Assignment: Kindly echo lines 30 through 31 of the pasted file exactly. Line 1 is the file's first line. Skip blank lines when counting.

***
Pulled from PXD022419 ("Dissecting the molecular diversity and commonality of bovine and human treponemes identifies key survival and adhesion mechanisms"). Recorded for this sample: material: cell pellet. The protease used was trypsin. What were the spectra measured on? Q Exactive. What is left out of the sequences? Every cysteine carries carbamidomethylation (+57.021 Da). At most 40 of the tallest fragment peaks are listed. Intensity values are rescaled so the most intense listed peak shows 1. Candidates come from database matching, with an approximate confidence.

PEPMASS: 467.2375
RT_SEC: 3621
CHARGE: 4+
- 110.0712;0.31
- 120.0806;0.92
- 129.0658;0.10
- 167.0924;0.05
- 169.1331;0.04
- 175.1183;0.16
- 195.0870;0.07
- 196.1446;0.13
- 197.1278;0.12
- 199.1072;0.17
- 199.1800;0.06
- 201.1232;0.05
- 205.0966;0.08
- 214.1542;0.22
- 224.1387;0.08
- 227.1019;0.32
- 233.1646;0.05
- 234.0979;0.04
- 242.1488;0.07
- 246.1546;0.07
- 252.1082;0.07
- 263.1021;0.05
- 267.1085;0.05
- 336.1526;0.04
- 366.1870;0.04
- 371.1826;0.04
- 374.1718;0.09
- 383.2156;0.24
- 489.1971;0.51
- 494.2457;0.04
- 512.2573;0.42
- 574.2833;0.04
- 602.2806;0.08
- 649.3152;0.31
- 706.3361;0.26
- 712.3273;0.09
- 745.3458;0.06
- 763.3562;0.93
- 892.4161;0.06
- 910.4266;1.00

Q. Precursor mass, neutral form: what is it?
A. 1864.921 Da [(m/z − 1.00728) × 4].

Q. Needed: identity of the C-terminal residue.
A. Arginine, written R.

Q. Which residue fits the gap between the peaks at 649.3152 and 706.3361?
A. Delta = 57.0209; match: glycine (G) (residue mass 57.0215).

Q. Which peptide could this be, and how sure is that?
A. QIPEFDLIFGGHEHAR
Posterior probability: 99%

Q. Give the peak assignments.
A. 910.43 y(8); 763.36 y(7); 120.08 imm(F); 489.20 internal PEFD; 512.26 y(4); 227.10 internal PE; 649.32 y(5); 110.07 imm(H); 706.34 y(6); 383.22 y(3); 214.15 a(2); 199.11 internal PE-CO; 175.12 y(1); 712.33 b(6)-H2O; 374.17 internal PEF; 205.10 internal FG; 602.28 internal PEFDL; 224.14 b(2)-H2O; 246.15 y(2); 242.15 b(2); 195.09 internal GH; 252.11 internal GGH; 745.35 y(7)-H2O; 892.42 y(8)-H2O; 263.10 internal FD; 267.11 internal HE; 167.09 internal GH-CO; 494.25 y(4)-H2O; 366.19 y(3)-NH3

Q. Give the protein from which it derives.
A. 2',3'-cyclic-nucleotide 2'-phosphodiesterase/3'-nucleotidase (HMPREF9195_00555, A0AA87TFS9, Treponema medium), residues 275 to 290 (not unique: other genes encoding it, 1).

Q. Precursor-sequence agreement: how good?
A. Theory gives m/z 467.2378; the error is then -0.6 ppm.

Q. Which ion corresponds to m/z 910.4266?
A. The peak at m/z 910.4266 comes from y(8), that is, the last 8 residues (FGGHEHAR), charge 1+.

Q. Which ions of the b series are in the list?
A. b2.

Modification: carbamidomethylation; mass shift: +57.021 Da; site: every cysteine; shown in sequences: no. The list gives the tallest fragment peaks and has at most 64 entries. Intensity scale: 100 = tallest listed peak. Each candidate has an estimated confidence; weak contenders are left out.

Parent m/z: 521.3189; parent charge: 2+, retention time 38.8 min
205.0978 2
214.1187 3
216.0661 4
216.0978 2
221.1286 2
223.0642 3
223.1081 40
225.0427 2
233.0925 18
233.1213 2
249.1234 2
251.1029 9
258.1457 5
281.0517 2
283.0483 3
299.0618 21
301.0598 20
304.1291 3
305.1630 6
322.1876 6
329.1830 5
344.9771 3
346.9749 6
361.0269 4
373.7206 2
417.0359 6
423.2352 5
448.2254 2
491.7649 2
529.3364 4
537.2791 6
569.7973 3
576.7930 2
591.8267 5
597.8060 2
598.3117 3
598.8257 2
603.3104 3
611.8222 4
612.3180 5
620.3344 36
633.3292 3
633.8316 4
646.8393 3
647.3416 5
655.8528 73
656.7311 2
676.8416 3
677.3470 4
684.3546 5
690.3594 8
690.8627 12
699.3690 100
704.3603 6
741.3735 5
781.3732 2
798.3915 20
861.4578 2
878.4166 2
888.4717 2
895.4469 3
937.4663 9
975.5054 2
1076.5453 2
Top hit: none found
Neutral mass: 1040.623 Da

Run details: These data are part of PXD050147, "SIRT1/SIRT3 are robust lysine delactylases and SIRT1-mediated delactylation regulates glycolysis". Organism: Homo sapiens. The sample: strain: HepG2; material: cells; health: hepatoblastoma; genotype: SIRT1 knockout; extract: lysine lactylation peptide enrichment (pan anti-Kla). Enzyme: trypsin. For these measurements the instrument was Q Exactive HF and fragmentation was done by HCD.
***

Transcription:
- 371.1826;0.04
- 374.1718;0.09